Linda Nagata: the blog at Hahví.net

Earth Day 2015 #NoPlaceLikeHome

April 22nd, 2015

NASA’s social media Earth Day event this year is #NoPlaceLikeHome — and indeed there isn’t! Ours is an amazing, irreplaceable world. Here are a few glimpses of my small corner of it, also posted today on Twitter:

Haleakala Crater rim, Maui
Haleakala Crater rim

Sandlewood flowers, Haleakala, Maui
sandlewood flowers, Haleakala Read the rest of this entry »

Book Rave: The First Fifteen Lives of Harry August

April 10th, 2015

The First Fifteen Lives of Harry August by Claire NorthThere’s been a lot of controversy regarding the Hugo awards lately. My problem with the Hugos, the Nebulas, and many other lists is that books as amazing as Claire North’s The First Fifteen Lives of Harry August don’t make the short lists.

According to Amazon, this novel was published in October 2014. Maybe it came out earlier in the UK, I don’t know. But if I’d read it a few weeks sooner, I certainly would have nominated it for both a Nebula and a Hugo. As it is, I didn’t hear of it until just a couple of weeks ago, when someone casually mentioned it on Twitter. Perhaps I’d heard the title before, but not with the enthusiasm and repetition that would cause me to sit up and take notice – and that’s truly unfortunate.

The First Fifteen Lives of Harry August is about exactly what the title says. Harry August is a man who is born, lives, dies, and is born again exactly where and when he entered the world the first time. He is not the only so-called “Kalachakra,” and the lives he actually lives are never the same, one to the next. And there are complications, and there is a cause.

I love the character of Harry, with his curiosity and understated emotion. North portrays him convincingly as an increasingly brilliant man who has explored the world living his many lives and pursuing many experiences – and this despite the fact that North herself is not yet thirty years old.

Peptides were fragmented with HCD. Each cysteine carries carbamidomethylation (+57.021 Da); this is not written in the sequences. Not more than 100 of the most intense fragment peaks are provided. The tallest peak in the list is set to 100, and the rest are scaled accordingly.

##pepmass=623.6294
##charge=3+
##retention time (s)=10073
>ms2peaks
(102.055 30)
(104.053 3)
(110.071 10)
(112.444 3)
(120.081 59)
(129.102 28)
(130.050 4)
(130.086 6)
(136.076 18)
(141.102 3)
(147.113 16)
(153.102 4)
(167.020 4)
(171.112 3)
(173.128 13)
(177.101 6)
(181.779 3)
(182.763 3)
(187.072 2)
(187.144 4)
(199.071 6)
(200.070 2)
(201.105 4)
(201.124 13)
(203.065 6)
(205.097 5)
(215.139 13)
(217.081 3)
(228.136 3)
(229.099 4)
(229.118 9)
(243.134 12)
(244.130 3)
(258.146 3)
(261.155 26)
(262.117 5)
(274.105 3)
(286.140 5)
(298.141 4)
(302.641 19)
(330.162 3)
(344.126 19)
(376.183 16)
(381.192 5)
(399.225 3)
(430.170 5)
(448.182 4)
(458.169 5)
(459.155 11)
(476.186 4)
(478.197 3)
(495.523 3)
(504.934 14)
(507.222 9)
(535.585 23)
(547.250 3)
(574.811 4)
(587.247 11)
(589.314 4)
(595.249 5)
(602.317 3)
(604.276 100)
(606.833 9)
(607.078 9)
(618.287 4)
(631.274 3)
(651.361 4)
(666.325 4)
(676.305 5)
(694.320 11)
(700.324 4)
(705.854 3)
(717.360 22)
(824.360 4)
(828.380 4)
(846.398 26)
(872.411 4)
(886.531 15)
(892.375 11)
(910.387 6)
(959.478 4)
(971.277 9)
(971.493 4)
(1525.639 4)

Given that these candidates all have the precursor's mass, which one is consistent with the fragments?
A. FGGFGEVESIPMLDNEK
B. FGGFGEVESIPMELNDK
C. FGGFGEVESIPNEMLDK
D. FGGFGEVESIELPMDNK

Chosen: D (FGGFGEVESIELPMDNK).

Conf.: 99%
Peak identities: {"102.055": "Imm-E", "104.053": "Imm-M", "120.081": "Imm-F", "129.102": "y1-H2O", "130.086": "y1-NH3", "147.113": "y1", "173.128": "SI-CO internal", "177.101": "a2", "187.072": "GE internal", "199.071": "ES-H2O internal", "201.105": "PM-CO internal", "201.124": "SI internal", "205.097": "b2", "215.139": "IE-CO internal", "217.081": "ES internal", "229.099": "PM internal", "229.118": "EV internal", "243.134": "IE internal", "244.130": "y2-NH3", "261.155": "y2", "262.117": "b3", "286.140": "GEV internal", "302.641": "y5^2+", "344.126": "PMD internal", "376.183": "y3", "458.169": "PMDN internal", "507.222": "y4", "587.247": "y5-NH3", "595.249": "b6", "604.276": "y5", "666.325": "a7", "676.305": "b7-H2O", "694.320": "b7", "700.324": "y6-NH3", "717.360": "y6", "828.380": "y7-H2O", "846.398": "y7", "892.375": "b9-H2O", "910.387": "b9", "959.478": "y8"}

I also love the way the story is written, with its gently detailed descriptions that make myriad places come alive without slowing down the story in an excess of detail, and with its nonlinear mode of telling. We shift continuously forward and backward in time and yet I never felt lost or impatient.

This is not a book about magic. It takes the fantastical element of repeated lives and extrapolates consequences in this world that we know, taking a major interest in the development of technology.

The First Fifteen Lives of Harry August is a wonderful achievement and I’m looking forward to reading more novels by Claire North.

Oh, and it did make the Arthur C. Clarke Award shortlist for best science fiction novel published in 2014. So well-deserved congratulations to the author on that!

Book Rave: Nexus

March 22nd, 2015

Nexus by Ramez NaamIf I had a category for “better late than never” on this blog, this post would be filed under it. I suspect most of you who stop by here are already familiar with Nexus, a 2012 first novel by Ramez Naam. But for those who are even farther behind in their reading than I am, you’ll want to add this novel to your reading list.

Nexus is an account of brain and body enhancements and the struggles of global society as the world tries to decide how to deal with the onset of trans and posthuman existence. This theme is one I’ve explored in my own work. Should society decide what it means to be human? What becomes of those who defy the consensus and push on beyond their naturally evolved limits? Those who want to hold onto a historical definition of what it means to be human might have good reason to fear posthuman minds — but despite the fears, might these technologies offer net gains? And in a world of many billions of people, is it even possible to ban the biohacking that could lead to a posthuman existence?

Nexus is full of fascinating philosophy, technology, and engaging characters, but it’s also a thriller, making it a compelling read. Honestly, there aren’t a lot of novels that truly hold my interest. This one did. It’s the first book of a trilogy. The second book, Crux, is already out, and book 3, Apex, releases in May.

Find more information on Nexus here at the website of the publisher, Angry Robot.

New Author Photos

March 11th, 2015

Winding Back the Scruffy

Last month when I was on Oahu I had my daughter, Dallas Nagata White, shoot some new author photos for me. Dallas is a professional photographer who’s done a lot of work in the fashion industry. She’s good both in front of a camera and behind a camera. For this shoot, she acted as stylist, makeup artist, photographer, and Photoshop/Lightroom magician, and we had a lot of fun.

True confession: I don’t actually wear makeup very often because
(1) I am lazy
(2) It’s boring to put on
(3) Things get awkward when you’re running five miles and sweating under the foundation
(4) My eyes freak out with most eye makeup, although not with the eye makeup Dallas used that day, so I’ll need to follow up on that.

But since these photos will serve as my “official” photos for the next year or two, I made an effort to look a bit more polished than I usually do — and I love the way the pictures turned out. Read the rest of this entry »